The energy distribution of the GT strength is fundamental to constrain the underlying nuclear structure. For a theoretical model, it represents a more demanding test than just reproducing half-lives or total GT strengths that are integral quantities obtained from these strength distributions properly weighted with phase factors (see Eq. 6). These quantities might be reproduced even with wrong strength distributions. This is of especial importance in astrophysical scenarios of high densities and temperatures that cannot be reproduced in the laboratory. Given that the phase factors in the stellar medium are different from those in the laboratory, the stellar half-lives become dependent on the electron distribution in the stellar plasma that eventually may block the -particle emission (61). Therefore, to describe properly the decay rates under extreme conditions of density and temperature, it is not sufficient to reproduce the half-lives in the laboratory. One needs, in addition, to have a reliable description of the GT strength distributions (62); (63).

iii.3 Beta-decay Half-lives

The calculation of the half-lives in Eq. (6) involves knowledge of the GT strength distribution and of the energies (), which are evaluated by using values obtained from the mass differences between parent and daughter nuclei obtained from SLy4 with a zero-range pairing force and Lipkin-Nogami obtained from the code HFBTHO (64).

In Figs. 2025 the measured -decay half-lives (solid dots, open dots stand for experimental values from systematics) (44); (23) are compared with the theoretical results obtained with the prolate, oblate, and spherical equilibrium shapes, for the various isotopic chains. In Fig. 20 one can see the half-lives for Ge isotopes. The lighter isotopes are not well reproduced, being largely overestimated. This point will be discussed later. The half-lives obtained from oblate shapes are larger than the corresponding prolate ones. This feature is correlated with the GT strength contained below the energy in Figs. 8 and 14. Prolate shapes, which are closer to experiment, are also the ground states in this range of masses according to the calculations (see Fig. 2). For heavier isotopes, the half-lives for oblate and prolate shapes are very similar. In the case of Se isotopes in Fig. 21, the calculations also overestimate the half-lives of the lighter isotopes, but the agreement with experiment is in this case much better. In the middle region the experimental half-lives, which are taken from systematics, are reasonably well reproduced. The half-lives of heavier isotopes exhibit a rather flat behavior. Half-lives of Kr isotopes are shown in Fig. 22. As in the previous figures, the half-lives from the oblate shapes are larger than the prolate ones in the lighter Kr isotopes, but the situation is reversed at Kr. This is again nicely correlated with the GT strength at low excitation energies shown in Fig. 16. In general, the half-lives in the middle region are well described. This is also true for Sr and Ru isotopes in Figs. 23 and 24, respectively, where the trends observed experimentally are well reproduced, except for the lighter Sr isotopes that are clearly underestimated and the heavier Ru isotopes, where the data from systematics fall down faster than the calculations. Finally, in the case of Pd isotopes, shown in Fig. 25, the calculations underestimate (overestimate) the measured half-lives in the lighter (heavier) isotopes.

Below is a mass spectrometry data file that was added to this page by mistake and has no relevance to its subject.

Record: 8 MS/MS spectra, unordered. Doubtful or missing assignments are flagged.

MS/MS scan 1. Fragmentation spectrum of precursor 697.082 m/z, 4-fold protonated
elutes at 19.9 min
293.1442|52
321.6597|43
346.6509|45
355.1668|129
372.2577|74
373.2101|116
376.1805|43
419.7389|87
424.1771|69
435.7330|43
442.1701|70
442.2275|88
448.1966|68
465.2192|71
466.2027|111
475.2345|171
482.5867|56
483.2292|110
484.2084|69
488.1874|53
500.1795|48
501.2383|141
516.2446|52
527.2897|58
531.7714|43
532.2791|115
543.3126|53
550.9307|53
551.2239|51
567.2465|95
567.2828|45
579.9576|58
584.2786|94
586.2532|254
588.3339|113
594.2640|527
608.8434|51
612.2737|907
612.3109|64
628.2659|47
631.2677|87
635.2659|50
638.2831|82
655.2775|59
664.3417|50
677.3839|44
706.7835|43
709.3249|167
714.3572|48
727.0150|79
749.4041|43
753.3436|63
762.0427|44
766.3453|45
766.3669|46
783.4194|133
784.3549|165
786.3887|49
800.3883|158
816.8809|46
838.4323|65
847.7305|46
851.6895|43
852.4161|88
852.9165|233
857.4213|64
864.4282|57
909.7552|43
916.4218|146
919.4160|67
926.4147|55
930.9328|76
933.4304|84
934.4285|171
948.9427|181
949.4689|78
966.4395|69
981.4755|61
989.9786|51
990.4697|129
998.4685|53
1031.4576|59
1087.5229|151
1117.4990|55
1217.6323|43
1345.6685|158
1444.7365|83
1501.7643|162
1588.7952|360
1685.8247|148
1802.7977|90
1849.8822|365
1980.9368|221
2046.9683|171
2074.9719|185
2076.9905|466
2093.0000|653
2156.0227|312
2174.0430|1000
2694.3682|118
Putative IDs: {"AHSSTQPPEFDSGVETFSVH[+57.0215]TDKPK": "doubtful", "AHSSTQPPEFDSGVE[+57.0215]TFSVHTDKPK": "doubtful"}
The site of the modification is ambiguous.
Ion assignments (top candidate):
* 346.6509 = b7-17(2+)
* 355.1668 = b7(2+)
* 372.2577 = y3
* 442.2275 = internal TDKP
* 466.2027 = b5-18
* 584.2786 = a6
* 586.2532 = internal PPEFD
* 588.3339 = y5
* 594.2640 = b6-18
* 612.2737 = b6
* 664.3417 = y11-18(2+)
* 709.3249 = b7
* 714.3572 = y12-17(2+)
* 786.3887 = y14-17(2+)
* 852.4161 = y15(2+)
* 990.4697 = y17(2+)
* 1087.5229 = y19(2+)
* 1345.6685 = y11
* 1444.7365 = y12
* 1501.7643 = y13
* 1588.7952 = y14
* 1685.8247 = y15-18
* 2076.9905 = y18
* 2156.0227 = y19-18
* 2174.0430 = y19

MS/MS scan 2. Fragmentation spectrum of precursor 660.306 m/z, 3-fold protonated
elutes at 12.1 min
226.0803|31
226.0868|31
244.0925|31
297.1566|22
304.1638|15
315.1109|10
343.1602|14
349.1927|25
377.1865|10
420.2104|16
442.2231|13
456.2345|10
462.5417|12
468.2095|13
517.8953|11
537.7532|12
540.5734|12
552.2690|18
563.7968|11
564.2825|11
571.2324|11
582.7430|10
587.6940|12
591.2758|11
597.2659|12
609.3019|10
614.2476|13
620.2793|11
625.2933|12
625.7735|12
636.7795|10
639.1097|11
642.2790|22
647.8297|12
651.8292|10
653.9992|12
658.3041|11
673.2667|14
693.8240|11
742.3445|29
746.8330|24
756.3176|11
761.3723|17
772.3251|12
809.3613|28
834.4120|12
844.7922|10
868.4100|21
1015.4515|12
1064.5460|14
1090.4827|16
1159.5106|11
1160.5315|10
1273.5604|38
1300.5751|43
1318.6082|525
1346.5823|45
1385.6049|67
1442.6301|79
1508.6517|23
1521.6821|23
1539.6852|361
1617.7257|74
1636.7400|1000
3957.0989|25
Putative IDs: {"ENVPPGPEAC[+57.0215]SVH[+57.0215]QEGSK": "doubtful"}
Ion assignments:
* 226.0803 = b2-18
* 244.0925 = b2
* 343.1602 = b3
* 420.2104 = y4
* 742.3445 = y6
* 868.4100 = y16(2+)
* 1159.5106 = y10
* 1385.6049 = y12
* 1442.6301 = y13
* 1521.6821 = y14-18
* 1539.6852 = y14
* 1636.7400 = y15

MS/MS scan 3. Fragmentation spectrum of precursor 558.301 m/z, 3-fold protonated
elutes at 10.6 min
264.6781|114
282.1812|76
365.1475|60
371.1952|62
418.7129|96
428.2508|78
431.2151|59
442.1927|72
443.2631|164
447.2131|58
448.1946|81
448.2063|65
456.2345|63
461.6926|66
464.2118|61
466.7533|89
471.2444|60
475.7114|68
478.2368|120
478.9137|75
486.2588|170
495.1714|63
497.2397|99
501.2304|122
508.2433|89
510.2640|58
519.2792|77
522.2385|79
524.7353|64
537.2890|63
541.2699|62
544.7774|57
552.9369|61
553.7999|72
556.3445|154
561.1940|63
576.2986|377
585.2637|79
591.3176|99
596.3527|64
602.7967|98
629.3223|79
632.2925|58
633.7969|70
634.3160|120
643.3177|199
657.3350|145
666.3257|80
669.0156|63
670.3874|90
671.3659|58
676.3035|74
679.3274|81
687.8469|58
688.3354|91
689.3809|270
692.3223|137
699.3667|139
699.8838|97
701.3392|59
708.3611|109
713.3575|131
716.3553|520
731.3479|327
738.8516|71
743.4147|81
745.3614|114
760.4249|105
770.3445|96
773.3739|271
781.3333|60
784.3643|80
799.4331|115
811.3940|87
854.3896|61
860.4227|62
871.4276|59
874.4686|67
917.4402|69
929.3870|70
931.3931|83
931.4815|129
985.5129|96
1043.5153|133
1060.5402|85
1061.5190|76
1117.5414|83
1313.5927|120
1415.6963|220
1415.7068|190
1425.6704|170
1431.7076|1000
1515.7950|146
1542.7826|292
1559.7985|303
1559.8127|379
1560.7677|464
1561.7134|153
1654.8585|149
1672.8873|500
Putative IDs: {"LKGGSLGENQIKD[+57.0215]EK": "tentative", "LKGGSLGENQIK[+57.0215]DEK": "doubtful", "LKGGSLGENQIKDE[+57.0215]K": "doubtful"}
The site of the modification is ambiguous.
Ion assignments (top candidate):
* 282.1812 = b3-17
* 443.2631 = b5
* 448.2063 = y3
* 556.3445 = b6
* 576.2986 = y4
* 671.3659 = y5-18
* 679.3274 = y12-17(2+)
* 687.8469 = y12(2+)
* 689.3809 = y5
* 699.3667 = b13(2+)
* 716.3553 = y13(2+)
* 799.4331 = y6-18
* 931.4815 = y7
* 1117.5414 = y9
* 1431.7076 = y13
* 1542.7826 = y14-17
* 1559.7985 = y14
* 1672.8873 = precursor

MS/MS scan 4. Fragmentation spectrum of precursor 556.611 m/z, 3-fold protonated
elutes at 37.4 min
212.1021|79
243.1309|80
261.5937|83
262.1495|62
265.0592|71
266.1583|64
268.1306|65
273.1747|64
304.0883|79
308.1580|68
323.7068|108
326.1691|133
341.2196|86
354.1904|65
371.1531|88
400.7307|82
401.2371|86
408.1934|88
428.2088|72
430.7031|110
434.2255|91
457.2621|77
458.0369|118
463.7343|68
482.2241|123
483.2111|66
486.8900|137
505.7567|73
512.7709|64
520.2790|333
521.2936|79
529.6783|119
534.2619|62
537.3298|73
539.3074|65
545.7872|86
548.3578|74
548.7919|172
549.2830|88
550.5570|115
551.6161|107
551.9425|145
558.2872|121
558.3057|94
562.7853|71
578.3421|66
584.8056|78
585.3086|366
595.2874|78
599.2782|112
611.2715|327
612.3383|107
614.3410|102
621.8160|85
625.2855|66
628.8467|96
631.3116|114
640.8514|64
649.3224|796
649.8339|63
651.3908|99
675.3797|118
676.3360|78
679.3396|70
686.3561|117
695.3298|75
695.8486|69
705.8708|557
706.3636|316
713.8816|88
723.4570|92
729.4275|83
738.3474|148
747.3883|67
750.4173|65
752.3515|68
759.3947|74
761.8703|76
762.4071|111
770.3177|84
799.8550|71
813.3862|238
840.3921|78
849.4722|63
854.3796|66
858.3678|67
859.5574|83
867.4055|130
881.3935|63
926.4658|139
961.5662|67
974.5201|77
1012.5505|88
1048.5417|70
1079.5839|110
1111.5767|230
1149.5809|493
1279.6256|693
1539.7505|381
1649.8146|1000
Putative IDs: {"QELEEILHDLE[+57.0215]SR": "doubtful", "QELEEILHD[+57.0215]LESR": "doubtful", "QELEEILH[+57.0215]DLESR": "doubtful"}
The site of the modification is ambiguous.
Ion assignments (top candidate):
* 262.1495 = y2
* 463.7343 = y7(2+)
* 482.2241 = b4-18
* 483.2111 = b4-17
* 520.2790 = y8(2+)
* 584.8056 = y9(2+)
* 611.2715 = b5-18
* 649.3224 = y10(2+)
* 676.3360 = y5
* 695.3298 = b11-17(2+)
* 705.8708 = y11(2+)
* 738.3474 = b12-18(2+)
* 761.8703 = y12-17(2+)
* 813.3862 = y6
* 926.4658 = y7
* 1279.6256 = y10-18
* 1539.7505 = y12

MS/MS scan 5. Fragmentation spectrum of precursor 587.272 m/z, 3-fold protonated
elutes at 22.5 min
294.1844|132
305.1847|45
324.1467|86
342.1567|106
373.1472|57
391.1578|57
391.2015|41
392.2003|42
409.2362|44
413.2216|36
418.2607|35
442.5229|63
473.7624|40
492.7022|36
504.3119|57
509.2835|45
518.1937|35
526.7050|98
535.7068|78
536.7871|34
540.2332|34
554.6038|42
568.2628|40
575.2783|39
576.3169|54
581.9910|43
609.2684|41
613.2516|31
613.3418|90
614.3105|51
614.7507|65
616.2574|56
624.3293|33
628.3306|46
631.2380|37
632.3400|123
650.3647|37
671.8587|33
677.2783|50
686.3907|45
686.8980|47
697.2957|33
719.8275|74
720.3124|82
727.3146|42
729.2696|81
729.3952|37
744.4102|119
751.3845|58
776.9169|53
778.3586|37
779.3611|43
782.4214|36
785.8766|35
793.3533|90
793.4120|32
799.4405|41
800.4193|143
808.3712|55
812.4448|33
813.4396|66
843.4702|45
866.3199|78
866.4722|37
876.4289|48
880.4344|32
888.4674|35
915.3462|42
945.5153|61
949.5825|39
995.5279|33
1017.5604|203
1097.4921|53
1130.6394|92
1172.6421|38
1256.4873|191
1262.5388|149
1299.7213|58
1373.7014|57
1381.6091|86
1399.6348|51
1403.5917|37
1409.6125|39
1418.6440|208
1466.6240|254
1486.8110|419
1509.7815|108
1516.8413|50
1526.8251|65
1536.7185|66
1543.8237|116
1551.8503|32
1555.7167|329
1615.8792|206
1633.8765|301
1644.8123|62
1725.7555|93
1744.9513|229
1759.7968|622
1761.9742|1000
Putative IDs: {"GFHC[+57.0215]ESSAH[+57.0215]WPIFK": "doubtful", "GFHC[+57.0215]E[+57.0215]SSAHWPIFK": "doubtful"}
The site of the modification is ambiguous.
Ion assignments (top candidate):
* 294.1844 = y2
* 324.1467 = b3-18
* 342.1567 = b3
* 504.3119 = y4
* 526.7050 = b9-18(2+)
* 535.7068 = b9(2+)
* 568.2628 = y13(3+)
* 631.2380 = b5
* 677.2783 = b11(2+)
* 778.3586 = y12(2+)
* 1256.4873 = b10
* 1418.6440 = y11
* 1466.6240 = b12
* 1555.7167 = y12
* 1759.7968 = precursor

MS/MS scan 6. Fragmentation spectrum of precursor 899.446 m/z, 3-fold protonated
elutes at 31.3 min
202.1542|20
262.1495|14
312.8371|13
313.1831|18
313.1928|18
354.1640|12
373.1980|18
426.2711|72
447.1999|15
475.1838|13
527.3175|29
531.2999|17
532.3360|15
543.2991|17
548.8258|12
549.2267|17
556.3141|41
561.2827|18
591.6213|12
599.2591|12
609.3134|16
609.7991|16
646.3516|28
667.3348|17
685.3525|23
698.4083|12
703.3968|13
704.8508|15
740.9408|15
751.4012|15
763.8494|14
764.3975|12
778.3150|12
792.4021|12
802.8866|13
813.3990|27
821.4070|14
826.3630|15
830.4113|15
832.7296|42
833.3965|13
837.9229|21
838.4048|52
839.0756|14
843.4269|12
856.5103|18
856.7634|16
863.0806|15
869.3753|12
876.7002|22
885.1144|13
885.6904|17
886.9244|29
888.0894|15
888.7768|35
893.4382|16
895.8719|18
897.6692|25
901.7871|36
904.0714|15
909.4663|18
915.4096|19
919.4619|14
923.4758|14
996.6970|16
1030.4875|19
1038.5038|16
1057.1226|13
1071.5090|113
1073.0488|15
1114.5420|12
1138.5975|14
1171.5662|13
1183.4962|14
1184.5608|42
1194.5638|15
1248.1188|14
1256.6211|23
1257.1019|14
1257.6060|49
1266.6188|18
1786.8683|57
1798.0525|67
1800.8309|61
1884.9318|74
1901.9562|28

All in all, the agreement with experiment is reasonable, especially in the middle regions. These regions contain in general well deformed nuclei, where the present approach is more suitable. On the other hand, weakly deformed transitional isotopes, such as light Ge and Se isotopes and heavy Ru and Pd isotopes are not so well described. Furthermore, in the light isotopes of all the isotopic chains, which are closer to the valley of stability, the half-lives are larger because of the small energies involved. In these cases the half-lives are determined exclusively by the very low energy tail of the GT strength distribution contained in the narrow window below . Therefore, tiny variations in the description of the GT strength distribution in the low-lying energy region can drive sizable effects in the half-lives. Of course it is also important to describe the half-lives of the long-lived isotopes, but their significance to constrain the GT strength distribution is minor since the half-lives are insensitive to most of this distribution.

Half-lives for neutron-rich Kr, Sr, Zr, and Mo isotopes calculated from self-consistent deformed QRPA calculations with the Gogny D1M interaction and experimental values of (36) agree with the results in this work within the uncertainties of the calculations. The agreement is also very reasonable between the calculated half-lives and those obtained from deformed QRPA calculations using deformed Woods-Saxon potentials to generate the mean field and complemented with realistic CD-Bonn residual forces (33); (34). The agreement is also good with the results in Ref. (35) using the Skyrme force SLy4 with consistent residual interactions in the ph channel as mentioned earlier. Fig. 7 in that reference displays this comparison.